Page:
New DOD Regulations Confirm That OPSEC Doesn’t Apply To Everyone

100617-N-0696M-241 Secretary of State Hillary Rodham Clinton testifies at a hearing of the Senate Armed Services Committee on the new Strategic Arms Reduction Treaty (START) and implications for national security programs on June 17, 2010 at Dirksen Senate Office Building in Washington, D.C. Clinton was joined by Secretary of Defense Robert M. Gates, Secretary of Energy, Dr. Steven Chu and Adm. Mike Mullen, chairman of the Joint Chiefs of Staff in testimony of a new US-Russia nuclear arms treaty. (DoD photo by Mass Communication Specialist Chad J. McNeeley/Released)

THE PENTAGON — The Department of Defense is set to release new security rules later this week, making it clear that consequences for violations don’t apply equally to everyone, sources say. The revisions will make explicit what has until recently been an informal system that occasionally treated powerful people the same as peons, and, more rarely, sometimes failed to bring the wrath of God down on regular people acting out of conscience.

“When Snowden and Manning happened, releasing thousands of classified documents to civilian sources without approval, the way forward was pretty clear,” explained Col. Antonio Jimenez, who helped craft the new regulations. “Manning is in a military prison and Snowden sleeps with one eye open.”

Defense Secretary Ashton Carter says that things “get complicated” when high-level individuals start mishandling, or even deliberately leaking information to the public.

“Snowden was just a civilian analyst, and Manning was an Army private,” Carter noted. “They didn’t have a chance. Manning had the right idea, becoming a woman and all, but she did it after she was convicted, so the victim angle didn’t do her any favors. If she’d done it before she’d probably already have a book deal and a job at MSNBC.”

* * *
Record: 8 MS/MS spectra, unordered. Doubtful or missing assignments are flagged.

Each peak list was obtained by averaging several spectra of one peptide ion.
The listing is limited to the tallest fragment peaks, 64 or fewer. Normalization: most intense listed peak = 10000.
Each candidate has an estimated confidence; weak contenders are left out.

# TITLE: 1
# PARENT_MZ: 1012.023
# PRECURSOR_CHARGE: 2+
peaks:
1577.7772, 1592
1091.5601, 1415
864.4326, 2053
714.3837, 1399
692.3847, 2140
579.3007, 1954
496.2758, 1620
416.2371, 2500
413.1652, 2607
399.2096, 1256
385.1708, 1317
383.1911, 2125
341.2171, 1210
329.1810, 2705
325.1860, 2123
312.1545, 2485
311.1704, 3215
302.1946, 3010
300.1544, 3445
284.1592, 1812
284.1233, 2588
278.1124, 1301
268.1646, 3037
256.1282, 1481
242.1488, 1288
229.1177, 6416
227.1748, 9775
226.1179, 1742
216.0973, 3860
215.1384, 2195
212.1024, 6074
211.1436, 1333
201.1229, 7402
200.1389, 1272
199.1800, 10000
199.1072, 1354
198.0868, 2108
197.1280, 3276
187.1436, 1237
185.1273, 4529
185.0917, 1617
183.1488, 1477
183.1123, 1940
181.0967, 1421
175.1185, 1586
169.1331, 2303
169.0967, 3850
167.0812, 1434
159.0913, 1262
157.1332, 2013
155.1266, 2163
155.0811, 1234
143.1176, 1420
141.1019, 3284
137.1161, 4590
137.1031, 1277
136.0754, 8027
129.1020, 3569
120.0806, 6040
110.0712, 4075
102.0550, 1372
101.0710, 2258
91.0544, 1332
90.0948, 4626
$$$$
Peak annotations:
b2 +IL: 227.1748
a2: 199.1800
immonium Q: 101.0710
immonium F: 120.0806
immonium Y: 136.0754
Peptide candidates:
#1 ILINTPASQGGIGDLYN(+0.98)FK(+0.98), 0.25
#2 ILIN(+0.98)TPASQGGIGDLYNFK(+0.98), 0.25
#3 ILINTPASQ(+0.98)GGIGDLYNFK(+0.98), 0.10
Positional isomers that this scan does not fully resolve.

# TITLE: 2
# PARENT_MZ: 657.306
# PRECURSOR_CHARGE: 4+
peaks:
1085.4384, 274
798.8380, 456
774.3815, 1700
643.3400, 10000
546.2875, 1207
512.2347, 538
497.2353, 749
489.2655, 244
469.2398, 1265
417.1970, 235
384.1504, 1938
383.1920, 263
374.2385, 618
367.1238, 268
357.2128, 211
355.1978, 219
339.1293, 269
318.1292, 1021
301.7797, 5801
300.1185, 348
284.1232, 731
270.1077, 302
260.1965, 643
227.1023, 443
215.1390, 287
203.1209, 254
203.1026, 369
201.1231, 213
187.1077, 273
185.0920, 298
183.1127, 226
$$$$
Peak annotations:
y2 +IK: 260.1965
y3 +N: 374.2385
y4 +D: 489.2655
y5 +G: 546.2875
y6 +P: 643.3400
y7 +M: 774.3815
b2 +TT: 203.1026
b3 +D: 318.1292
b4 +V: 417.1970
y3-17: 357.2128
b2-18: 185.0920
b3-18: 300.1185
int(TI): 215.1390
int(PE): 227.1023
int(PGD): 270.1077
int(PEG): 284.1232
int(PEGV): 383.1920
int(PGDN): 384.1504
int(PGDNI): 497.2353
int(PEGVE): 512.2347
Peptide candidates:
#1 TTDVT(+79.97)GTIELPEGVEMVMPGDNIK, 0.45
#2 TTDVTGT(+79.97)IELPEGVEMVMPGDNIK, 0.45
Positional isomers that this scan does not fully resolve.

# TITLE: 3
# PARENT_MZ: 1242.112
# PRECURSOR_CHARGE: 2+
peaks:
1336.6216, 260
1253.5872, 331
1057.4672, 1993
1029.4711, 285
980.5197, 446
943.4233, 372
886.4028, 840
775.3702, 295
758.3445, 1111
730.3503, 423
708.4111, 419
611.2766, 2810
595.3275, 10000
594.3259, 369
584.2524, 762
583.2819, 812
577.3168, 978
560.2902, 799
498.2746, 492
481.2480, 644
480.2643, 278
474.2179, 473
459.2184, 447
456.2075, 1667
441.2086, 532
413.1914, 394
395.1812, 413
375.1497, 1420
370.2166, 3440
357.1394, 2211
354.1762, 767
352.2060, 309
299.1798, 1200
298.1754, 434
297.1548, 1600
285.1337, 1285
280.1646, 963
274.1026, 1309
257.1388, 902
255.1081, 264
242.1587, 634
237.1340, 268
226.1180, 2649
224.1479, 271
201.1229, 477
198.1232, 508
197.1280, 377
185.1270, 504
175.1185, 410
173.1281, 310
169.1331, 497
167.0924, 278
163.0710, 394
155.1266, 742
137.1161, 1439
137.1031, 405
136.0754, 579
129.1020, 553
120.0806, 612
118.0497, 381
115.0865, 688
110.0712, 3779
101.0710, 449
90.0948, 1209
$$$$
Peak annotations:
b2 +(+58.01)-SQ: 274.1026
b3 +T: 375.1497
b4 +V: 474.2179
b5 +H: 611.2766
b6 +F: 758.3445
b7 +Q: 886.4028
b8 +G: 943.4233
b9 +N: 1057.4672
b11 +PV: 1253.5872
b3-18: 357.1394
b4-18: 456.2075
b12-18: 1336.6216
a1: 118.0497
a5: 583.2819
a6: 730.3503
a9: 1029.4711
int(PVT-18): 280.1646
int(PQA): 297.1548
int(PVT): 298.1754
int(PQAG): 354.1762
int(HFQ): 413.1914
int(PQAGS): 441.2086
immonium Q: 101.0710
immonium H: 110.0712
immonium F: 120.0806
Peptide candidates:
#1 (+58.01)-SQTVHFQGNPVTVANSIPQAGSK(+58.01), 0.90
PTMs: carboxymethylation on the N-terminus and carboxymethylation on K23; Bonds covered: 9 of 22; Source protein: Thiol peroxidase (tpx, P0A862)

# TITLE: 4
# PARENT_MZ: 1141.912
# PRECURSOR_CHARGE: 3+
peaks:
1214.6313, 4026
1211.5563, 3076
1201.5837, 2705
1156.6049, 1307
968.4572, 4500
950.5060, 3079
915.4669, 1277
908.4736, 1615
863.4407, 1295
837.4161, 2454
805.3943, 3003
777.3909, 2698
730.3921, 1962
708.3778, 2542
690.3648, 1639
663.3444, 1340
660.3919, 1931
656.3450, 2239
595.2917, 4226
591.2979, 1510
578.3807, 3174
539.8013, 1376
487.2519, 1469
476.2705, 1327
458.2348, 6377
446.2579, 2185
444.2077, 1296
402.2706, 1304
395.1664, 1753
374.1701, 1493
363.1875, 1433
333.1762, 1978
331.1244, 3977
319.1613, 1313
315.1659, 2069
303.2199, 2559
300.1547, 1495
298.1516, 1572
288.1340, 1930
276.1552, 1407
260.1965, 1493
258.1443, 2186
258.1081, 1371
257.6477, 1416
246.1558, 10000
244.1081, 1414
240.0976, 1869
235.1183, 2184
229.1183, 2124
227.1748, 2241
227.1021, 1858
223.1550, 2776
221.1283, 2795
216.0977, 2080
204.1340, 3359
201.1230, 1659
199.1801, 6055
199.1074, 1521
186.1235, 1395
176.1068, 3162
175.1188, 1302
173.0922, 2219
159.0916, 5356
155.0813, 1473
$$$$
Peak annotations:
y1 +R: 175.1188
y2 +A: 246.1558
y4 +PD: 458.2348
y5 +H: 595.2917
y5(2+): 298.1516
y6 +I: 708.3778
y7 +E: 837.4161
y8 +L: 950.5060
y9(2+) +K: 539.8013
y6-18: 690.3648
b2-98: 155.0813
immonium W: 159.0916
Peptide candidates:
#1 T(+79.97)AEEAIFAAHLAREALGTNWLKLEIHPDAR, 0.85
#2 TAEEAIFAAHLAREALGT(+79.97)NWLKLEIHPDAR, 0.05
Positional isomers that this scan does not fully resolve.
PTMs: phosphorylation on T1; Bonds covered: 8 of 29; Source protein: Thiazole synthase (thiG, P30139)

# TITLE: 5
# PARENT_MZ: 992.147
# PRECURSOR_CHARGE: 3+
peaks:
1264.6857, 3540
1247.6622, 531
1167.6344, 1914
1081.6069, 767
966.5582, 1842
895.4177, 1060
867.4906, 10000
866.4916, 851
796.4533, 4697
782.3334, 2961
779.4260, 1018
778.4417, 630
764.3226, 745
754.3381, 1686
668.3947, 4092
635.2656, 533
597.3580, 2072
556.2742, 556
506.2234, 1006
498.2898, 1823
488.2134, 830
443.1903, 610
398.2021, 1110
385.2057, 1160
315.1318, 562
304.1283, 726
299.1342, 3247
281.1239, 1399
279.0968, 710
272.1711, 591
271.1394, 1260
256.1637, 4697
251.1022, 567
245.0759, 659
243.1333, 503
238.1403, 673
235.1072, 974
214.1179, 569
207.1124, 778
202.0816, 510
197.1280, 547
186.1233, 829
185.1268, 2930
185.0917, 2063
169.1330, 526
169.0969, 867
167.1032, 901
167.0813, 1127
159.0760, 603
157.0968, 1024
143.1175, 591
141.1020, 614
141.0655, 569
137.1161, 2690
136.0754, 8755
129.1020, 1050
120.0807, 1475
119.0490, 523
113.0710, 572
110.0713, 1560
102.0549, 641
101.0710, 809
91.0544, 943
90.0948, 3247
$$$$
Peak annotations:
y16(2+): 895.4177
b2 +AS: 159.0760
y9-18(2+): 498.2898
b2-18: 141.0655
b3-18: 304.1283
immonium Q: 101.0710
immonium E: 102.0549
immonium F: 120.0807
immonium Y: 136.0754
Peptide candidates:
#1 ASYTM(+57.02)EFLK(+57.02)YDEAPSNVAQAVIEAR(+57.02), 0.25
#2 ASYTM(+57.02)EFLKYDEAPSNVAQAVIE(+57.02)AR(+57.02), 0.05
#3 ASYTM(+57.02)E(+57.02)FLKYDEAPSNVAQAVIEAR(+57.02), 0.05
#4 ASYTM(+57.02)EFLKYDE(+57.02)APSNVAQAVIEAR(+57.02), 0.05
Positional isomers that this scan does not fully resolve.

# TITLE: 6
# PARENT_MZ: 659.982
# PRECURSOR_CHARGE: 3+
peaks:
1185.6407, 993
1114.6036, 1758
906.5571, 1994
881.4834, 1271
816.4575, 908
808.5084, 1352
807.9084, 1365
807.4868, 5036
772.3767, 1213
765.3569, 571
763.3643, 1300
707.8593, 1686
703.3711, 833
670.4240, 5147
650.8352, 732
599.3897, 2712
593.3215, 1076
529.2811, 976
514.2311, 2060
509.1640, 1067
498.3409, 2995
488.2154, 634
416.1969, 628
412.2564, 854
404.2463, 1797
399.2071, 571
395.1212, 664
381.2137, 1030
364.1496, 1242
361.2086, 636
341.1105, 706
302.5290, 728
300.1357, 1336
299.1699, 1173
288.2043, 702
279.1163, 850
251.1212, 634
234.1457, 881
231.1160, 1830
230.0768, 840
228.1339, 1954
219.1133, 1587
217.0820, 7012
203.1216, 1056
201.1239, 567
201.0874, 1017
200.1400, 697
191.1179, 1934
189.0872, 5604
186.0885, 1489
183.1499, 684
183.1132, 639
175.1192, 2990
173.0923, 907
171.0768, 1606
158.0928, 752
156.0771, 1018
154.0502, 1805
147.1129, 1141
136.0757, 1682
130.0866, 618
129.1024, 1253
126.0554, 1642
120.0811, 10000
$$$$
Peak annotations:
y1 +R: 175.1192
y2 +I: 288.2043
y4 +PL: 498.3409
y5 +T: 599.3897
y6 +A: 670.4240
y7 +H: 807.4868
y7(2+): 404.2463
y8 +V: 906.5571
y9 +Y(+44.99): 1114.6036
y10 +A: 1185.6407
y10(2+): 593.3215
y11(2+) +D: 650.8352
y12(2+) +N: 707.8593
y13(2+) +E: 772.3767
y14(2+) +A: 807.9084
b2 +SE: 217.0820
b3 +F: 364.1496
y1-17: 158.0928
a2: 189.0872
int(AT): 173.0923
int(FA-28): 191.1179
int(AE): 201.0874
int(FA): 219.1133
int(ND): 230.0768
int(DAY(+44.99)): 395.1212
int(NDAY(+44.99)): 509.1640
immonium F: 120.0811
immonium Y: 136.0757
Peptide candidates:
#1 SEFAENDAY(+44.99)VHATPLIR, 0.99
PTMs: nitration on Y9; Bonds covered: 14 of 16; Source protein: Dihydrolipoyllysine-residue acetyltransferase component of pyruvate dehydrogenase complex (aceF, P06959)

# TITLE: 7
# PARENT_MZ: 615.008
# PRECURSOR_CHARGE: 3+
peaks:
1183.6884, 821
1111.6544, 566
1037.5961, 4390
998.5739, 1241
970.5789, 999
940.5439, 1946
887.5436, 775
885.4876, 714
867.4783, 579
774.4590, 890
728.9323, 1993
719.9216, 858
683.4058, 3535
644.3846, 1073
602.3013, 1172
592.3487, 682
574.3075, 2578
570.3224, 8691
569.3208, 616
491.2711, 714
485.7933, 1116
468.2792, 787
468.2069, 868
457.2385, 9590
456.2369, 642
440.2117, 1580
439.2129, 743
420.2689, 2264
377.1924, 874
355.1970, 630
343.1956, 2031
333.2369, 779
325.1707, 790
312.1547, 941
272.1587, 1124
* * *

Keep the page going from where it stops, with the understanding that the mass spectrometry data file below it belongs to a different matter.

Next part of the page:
“When Petreaus was caught giving secret information to his mistress, my predecessors initially ignored it, because Iraq,” Carter said. “Plus she was kind of hot. Unfortunately, the new guidance from the White House says that military violations, but not political ones, must be dealt with harshly.”

Carter appointed a Committee for State Security to write new regulations to comply with the directives of the White House.

“So, we’re looking at taking a star away from him,” Jimenez said. “If he’d been a member of congress or a former first lady of the United States then it would be a different story.”

Jimenez apparently was referring to former First Lady and Senator, and current presidential candidate, Hillary Clinton.

Clinton’s use of an insecure, private server for Top Secret emails, and a complete lack of accountability, forced the Pentagon and the White House to finally address accusations that high ranking individuals are treated differently when it comes to standards for handling classified information.

“Everyone has always known that was the case,” said Jimenez. “But now we’ve clearly defined who gets away with what. If you’re a military officer you pretty much get a free pass at lieutenant general and higher. There’s a sliding scale from there down to colonel that mostly depends on who you know.”

“But we still have to nail Petraeus’ balls to the wall, because appearances.”

Jimenez discussed the progression of punishment, noting, “At the very top you can see that if you’re actually holding a Cabinet post or Congressional seat you’re also given the option to pin your own violation on someone of lesser status.”

When asked why the chart didn’t list punishments or alternatives for anyone under the rank of O-6 or GS-15, Jimenez laughed.

“Those people are still in the real military where stuff like that matters. They’re all fucked.”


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